In both traditional Medicare and Medicare Advantage, CMS requires health care providers and managed care plans to explain in detail the specific reasons why they believe Medicare coverage is not available. For example, in traditional Medicare, independent laboratories, home health agencies, hospices, physicians, practitioners, and suppliers must use the Advance Beneficiary Notice (ABN); skilled nursing facilities must use the SNF ABN or one of several mandated denial notices; and hospitals must use the Hospital-Issued Notice of Noncoverage. Medicare Advantage plans must issue a Notice of Denial of Medical Coverage (or Payment). Each of the forms includes a section in which the provider is required to explain the basis of the denial of coverage. The proposed MOON is unique in its mandated use of a blanket statement, not specifically tailored to the individual patient, that fails to require an explanation of the basis for its decision that Medicare coverage is unavailable.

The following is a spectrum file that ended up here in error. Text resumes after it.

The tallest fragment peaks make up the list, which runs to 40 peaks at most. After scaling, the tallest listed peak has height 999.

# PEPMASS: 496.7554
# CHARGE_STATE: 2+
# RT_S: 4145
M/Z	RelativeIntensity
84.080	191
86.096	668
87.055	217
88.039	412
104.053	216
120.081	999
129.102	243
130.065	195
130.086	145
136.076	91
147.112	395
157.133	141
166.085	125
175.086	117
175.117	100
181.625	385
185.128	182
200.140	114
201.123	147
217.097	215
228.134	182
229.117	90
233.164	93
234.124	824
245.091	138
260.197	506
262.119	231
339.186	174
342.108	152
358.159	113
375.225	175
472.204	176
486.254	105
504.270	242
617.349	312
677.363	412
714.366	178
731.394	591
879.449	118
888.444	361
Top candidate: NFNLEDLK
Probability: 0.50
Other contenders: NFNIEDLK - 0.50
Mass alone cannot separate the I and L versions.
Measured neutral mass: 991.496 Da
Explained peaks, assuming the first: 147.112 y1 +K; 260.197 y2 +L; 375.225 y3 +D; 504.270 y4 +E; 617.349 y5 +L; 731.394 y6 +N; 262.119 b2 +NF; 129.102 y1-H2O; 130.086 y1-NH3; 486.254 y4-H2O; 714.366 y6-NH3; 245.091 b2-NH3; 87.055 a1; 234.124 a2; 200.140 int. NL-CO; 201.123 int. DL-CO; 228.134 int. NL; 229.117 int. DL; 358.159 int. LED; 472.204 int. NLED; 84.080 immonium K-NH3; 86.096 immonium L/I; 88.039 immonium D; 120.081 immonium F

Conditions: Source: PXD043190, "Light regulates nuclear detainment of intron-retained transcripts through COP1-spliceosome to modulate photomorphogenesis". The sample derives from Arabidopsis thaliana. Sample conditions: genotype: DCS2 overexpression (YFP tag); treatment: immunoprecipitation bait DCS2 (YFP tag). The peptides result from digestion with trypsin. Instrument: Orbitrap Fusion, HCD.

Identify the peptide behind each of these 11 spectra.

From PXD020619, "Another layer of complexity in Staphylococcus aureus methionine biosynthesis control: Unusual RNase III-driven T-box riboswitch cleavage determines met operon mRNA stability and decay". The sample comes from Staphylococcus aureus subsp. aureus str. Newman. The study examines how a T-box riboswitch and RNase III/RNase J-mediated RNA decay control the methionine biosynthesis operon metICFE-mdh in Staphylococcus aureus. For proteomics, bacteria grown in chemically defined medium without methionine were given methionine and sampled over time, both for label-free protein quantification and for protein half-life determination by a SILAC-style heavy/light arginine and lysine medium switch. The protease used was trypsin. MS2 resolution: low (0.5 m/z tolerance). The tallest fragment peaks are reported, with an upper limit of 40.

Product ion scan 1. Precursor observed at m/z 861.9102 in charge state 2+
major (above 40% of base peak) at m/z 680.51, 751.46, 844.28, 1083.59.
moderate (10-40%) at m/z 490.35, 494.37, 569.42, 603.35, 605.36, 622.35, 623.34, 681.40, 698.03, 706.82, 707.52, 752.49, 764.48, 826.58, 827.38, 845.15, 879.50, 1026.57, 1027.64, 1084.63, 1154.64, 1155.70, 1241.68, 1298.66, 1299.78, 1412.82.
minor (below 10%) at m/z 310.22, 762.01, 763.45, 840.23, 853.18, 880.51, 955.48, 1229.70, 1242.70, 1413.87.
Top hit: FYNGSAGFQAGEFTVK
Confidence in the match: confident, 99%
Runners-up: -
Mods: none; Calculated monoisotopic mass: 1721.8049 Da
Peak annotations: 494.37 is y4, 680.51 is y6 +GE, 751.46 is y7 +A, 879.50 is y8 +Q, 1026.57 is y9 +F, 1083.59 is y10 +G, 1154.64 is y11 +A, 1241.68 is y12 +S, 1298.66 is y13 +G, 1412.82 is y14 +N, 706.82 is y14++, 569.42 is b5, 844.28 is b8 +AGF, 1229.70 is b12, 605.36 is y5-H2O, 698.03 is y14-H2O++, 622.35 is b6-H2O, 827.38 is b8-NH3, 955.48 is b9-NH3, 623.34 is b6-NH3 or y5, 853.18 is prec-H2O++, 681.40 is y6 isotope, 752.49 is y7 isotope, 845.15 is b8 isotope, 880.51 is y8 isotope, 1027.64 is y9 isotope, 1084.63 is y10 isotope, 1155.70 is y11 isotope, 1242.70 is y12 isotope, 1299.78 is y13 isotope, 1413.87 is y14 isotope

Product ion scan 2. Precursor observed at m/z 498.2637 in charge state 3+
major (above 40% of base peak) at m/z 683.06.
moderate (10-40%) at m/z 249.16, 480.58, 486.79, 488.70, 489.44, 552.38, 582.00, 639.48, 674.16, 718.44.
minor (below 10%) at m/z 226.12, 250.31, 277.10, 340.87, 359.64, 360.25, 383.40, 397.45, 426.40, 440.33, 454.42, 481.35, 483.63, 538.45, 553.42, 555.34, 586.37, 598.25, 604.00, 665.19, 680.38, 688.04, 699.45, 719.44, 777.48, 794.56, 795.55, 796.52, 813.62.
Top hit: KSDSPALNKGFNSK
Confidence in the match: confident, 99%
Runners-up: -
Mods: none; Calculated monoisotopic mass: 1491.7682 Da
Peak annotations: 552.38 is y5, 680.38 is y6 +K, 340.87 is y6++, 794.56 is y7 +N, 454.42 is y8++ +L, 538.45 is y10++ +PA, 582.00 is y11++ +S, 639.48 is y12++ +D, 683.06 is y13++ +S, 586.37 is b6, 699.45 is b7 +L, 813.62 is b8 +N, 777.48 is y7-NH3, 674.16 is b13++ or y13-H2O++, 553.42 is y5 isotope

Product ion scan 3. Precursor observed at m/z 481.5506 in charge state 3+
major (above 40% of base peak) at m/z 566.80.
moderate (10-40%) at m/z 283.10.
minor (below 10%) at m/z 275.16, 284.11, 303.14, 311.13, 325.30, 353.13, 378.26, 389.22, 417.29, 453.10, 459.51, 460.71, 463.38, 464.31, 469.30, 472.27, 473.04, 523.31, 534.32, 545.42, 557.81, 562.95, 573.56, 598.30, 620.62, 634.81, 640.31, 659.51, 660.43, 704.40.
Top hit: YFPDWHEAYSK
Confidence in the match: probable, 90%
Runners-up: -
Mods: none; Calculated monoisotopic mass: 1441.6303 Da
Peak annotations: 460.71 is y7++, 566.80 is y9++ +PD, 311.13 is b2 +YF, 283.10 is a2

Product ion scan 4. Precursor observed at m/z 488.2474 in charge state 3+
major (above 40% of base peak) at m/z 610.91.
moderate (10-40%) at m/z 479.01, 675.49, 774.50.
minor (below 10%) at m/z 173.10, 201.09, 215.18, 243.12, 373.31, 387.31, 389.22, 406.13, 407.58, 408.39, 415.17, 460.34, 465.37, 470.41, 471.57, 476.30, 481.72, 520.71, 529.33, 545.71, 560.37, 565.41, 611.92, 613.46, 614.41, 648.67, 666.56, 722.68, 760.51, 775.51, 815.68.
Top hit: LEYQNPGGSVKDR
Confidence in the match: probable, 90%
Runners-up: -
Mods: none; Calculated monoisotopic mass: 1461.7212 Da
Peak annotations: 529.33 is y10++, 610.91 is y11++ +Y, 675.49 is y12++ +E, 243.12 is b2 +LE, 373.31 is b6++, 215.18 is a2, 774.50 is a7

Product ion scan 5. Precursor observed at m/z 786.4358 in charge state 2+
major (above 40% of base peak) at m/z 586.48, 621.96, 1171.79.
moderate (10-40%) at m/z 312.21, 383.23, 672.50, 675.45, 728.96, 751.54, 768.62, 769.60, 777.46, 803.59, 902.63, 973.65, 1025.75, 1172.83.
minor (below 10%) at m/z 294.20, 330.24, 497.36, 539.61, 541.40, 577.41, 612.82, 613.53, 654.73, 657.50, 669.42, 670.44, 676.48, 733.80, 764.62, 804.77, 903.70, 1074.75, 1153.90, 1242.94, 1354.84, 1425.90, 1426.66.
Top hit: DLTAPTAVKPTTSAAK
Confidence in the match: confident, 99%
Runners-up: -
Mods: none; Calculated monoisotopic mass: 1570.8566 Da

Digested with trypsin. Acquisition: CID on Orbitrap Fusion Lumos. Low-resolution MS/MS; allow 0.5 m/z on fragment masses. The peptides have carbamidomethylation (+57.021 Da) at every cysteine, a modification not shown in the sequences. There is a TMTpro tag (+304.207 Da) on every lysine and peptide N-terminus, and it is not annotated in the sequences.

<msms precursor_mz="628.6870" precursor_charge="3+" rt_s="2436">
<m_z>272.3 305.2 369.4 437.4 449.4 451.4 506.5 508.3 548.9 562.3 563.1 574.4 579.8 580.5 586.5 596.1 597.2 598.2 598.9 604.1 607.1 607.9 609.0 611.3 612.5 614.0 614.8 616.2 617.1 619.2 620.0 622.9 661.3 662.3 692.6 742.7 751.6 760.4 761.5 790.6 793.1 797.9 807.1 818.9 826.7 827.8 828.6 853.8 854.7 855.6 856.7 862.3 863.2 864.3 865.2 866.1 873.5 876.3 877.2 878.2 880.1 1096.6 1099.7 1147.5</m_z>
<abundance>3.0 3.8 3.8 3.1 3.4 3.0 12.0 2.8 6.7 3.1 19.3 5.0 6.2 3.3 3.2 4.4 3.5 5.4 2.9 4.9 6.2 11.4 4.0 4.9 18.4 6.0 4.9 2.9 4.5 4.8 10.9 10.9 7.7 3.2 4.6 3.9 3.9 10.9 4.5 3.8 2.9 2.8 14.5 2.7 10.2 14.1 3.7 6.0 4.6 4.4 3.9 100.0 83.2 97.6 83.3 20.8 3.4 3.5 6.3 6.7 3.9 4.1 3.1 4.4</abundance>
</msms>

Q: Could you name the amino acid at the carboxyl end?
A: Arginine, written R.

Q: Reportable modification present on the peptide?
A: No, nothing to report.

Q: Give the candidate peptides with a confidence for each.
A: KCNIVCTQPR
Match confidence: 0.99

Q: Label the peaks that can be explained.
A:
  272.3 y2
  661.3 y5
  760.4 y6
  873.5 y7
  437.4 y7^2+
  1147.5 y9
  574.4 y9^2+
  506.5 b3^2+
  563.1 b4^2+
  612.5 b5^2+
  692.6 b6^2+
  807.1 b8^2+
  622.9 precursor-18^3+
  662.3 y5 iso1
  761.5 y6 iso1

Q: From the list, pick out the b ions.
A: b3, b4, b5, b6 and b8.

Moreover, CMS’s proposal not to require hospitals to provide information about the specific reason a patient is in observation status is contrary to the NOTICE Act and its legislative history. The Act directs hospitals to explain “the status of the individual as an outpatient receiving observation services and not as an inpatient of the hospital or critical access hospital and the reasons for such status of such individual.” The legislation history confirms that hospitals must give patients “meaningful disclosure” of their status in the hospital. Requiring hospitals to use standardized language about the “reason” for a patient’s being placed on observation status, which CMS has declared by fiat, thwarts the purpose of delivering “meaningful” information to patients.
- Only the MOON defines the coverage issue as non-appealable.